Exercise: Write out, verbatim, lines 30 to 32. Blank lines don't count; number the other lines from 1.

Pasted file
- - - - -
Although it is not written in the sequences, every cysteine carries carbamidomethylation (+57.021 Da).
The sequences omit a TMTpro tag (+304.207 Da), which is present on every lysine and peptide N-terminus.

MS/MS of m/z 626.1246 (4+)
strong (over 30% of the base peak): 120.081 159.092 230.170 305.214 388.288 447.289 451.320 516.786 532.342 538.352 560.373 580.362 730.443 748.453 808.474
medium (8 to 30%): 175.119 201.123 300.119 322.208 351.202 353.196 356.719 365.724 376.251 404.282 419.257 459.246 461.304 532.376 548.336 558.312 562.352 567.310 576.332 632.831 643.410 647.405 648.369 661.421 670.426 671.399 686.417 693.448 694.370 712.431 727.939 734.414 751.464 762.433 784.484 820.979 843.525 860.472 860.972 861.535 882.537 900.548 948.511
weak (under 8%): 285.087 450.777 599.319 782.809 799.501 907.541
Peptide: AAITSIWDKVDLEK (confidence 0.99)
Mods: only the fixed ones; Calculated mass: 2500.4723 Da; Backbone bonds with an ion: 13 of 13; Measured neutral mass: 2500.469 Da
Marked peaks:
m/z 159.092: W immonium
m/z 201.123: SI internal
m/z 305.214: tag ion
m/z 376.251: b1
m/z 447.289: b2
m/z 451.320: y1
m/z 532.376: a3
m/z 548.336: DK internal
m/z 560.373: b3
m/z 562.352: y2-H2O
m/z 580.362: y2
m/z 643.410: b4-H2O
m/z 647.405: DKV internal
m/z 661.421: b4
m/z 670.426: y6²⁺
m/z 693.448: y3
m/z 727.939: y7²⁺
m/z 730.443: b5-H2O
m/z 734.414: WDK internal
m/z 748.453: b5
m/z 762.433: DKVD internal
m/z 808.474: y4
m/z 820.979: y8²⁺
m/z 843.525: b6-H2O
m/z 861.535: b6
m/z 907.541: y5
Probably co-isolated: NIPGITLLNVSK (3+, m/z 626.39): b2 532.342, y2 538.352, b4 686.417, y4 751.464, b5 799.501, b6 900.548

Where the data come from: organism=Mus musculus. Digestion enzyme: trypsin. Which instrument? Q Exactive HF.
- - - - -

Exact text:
m/z 762.433: DKVD internal
m/z 808.474: y4
m/z 820.979: y8²⁺